For fully half its running time, writer-director François Ozon’s World War I-era film “Frantz” goes in a predictable direction. Based on Ernst Lubitsch’s 1932 anti-war film “Broken Lullaby,” itself an adaptation of a Maurice Rostand stage play, “Frantz” starts out as a simple story of a man trying to make up for something he can’t forgive himself for doing.
But then, just when you expect Ozon to head into familiar territory, he swerves. Not hugely, and not in any fantastical way. He simply does so in a manner that, while it might have surprised audiences of Lubitsch’s era, feels perfectly attuned to 21st-century sensibilities.
The Frantz of the film’s title is a young German soldier who, when the film begins, is revealed to have been killed at the front. In fact, Frantz exists mostly as a McGuffin, seen only in flashbacks, his ghostly presence haunting the other characters. That includes his fiancée, Anna, as well as Frantz’s parents, with whom she lives. All plod through their days, burdened by loss.
Then one afternoon, while heading to Frantz’s grave – a symbolic site because Frantz’s actual body was buried where he fell – Anna, well played by the German actress Paula Beer, spots a stranger laying flowers on the dead man’s headstone. When asked for an explanation, the man – who turns out to be French – explains that he had been Frantz’s friend. That they had shared experiences in Paris before the war.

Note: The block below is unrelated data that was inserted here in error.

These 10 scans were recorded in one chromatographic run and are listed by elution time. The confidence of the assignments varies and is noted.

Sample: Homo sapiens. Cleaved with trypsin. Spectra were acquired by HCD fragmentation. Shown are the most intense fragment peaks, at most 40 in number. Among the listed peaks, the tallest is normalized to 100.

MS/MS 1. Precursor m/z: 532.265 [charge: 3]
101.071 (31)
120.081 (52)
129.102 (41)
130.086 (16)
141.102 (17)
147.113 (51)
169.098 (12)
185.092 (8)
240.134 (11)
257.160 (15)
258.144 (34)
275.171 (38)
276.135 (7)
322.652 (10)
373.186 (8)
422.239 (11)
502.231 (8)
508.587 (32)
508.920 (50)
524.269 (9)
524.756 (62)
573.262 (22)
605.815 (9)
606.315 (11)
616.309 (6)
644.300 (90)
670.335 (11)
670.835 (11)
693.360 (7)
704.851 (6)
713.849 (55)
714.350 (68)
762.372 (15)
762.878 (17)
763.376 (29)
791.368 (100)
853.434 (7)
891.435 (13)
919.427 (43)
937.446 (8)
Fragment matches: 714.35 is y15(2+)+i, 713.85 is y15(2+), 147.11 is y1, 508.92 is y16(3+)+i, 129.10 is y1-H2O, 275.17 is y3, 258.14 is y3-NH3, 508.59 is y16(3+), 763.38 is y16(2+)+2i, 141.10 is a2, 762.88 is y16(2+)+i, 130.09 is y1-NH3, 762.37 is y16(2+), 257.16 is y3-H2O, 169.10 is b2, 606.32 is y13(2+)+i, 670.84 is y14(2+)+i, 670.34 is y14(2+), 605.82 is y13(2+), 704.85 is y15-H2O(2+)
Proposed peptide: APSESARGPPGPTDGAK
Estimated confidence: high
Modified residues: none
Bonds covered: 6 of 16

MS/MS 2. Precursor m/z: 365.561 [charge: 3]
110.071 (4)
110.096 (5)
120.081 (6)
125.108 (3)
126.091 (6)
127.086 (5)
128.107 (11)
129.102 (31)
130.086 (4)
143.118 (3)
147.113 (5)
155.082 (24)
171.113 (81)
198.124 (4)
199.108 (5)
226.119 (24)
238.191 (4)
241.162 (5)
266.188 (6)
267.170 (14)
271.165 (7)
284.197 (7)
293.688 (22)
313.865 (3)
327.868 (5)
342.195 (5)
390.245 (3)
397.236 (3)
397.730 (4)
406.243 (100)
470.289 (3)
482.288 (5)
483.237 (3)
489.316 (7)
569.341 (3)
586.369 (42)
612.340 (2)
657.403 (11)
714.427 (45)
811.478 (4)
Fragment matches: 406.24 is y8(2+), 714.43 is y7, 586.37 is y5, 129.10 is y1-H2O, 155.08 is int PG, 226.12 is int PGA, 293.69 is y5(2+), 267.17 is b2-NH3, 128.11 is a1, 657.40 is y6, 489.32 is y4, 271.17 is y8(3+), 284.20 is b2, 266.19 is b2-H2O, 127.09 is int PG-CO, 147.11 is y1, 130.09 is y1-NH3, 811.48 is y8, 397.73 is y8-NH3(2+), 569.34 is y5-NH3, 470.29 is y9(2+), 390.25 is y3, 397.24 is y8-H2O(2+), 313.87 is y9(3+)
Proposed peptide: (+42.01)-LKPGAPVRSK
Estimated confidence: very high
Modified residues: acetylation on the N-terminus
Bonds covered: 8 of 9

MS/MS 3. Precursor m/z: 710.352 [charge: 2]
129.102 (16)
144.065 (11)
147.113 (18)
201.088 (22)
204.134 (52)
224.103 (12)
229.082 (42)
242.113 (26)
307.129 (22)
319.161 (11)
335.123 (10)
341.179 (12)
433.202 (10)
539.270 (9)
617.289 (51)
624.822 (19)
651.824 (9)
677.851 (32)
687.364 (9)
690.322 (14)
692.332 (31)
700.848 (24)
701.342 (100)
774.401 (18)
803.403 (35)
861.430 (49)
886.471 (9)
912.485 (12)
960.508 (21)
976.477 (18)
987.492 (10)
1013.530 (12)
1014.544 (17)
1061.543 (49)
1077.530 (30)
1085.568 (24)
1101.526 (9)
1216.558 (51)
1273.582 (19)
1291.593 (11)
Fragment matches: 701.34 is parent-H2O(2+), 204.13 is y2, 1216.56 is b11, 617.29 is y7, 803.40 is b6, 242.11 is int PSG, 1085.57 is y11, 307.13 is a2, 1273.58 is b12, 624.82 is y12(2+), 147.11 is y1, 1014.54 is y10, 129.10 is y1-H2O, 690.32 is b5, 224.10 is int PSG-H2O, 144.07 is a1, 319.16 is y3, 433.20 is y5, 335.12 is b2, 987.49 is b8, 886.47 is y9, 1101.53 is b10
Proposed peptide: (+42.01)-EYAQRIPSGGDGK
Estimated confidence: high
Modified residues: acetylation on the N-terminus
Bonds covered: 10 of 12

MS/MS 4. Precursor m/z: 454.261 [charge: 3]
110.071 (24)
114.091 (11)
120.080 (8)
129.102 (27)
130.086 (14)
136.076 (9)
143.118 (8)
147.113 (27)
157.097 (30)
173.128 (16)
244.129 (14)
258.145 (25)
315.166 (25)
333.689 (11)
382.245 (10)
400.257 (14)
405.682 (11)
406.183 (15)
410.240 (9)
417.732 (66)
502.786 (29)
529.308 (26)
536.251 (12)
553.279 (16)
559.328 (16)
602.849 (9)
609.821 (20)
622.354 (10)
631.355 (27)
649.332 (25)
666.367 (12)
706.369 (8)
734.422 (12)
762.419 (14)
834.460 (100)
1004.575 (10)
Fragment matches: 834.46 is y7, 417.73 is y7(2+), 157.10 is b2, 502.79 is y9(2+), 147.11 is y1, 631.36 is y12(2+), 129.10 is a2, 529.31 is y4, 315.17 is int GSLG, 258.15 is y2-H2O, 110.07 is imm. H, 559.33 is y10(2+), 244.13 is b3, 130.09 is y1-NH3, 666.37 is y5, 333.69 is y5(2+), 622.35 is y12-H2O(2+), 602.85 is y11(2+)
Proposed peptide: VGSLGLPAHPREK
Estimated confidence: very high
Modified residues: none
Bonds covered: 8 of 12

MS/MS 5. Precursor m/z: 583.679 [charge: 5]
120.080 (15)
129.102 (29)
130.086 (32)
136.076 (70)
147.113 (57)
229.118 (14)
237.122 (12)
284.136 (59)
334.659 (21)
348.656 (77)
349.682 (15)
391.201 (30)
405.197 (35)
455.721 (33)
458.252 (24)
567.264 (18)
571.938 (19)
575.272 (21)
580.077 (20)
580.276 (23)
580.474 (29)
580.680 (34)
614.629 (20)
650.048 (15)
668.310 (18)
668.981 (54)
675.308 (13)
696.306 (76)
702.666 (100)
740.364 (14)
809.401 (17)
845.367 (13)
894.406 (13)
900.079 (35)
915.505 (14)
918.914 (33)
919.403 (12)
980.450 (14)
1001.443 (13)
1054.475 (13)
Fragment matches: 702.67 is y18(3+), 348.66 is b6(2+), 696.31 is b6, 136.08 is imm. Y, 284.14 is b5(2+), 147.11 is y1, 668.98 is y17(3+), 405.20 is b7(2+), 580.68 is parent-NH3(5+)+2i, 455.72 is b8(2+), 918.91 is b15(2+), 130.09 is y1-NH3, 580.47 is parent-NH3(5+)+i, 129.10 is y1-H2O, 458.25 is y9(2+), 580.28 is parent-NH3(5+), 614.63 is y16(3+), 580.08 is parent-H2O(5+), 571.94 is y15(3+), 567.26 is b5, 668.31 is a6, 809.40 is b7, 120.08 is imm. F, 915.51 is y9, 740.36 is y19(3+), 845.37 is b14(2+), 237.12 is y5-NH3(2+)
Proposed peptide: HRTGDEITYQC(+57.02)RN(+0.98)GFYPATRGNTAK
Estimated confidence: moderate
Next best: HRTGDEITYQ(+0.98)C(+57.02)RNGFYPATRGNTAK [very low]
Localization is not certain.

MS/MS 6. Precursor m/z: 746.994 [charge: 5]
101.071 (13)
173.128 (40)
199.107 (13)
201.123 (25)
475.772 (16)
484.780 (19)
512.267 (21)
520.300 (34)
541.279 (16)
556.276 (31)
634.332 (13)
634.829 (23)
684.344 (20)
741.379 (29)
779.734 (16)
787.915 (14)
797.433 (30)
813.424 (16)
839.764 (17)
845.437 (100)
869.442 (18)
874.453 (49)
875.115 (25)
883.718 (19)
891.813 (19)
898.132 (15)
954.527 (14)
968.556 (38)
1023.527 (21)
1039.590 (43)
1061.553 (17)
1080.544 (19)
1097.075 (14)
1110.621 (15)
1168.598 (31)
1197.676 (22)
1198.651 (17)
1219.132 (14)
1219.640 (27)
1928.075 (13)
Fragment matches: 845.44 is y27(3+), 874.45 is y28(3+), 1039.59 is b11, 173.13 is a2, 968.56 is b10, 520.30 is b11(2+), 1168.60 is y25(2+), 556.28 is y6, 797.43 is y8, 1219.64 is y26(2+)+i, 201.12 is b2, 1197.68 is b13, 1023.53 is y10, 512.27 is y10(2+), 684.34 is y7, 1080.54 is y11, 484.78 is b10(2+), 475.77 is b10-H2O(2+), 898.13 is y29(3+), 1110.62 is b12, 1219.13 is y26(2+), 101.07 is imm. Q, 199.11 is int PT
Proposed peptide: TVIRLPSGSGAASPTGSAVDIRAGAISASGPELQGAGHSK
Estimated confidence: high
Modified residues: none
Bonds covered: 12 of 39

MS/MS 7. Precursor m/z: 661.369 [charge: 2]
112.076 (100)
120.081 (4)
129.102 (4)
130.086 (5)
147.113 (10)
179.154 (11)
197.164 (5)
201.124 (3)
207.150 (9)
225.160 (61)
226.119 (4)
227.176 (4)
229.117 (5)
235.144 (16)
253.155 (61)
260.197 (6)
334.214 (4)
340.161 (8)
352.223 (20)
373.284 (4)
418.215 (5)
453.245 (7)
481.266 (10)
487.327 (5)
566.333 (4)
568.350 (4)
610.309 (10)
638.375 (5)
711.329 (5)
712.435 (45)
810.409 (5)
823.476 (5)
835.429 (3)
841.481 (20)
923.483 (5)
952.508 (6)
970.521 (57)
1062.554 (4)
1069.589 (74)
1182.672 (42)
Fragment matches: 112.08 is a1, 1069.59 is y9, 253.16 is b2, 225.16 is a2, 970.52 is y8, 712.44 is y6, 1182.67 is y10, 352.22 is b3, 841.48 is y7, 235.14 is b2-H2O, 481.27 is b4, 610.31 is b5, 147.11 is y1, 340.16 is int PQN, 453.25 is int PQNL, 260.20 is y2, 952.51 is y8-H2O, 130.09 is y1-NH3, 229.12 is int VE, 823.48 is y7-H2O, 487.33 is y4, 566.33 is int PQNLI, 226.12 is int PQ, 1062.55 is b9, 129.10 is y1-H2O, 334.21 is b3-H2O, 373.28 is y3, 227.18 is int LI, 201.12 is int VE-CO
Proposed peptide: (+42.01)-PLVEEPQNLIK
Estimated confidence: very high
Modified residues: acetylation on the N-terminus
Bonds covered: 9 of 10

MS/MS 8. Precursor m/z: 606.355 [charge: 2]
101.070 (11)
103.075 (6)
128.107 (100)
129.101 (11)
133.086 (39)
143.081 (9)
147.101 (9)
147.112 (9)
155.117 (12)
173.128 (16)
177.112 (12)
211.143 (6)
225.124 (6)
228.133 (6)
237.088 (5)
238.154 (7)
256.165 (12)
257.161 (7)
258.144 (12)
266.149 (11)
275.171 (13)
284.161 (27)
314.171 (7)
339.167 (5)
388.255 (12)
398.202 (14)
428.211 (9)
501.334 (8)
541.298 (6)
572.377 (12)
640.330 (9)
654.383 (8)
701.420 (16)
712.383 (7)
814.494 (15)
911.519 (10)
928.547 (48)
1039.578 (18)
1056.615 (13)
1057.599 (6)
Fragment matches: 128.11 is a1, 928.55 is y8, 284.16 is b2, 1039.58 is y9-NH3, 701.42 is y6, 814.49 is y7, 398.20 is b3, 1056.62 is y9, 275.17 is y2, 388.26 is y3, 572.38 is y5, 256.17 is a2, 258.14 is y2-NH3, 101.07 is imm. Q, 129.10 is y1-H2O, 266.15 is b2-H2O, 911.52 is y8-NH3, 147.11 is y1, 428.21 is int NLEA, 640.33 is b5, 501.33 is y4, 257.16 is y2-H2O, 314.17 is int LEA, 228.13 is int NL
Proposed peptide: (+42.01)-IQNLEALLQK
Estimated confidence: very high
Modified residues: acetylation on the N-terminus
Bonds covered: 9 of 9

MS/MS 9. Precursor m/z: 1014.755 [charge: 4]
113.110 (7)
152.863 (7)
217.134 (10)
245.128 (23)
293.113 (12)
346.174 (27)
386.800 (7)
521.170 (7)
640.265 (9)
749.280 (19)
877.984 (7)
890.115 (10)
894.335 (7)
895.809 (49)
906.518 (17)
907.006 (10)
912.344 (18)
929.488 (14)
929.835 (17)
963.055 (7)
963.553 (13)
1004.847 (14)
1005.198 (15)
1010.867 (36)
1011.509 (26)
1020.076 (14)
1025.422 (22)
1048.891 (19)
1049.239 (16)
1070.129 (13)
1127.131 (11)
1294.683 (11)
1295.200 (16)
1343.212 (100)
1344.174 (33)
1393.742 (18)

And so, slowly, the man – who introduces himself as Adrien Rivoire (played by Pierre Niney) – becomes a comfort both to Anna and to Frantz’s parents. Not at first because, one, he is French and resentment toward the enemy is still strong in Germany and, two, because their grief is just too raw. But he wins them over, finally, with tales of his and Frantz’s visiting museums and dancing in Paris nightclubs.
There is, of course, something a little too convenient about Pierre’s stories, and that’s where Ozon changes course. To be more specific would give too much away, but I will say that circumstances ultimately convince Anna that she must go in search of answers to questions she doesn’t even know how to ask.
Anyone who has seen other Ozon films, particularly “Under the Sand” or “Swimming Pool,” knows that he likes mysteries. And that’s how “Frantz” plays out, with our wondering where the story will go next. And Ozon plays with our expectations both thematically and visually, filming most scenes in a soft-focus black and white, while inserting various flashbacks, memories and what might even be fantasies in color.
The acting is good across the board, with Ernst Stötzner a gruff presence as Frantz’s father, Marie Gruber a far more gracious but no less heartbroken mother. Niney has sharp facial feature that give him a naturally screen-classic air, as if he were John Gilbert reincarnated.
It is Beer, though, on whom Ozon most dotes. Her final scene, which is revealed in full color, may be wishful thinking. But she plays it perfectly, a woman courting independence, coming finally into her own.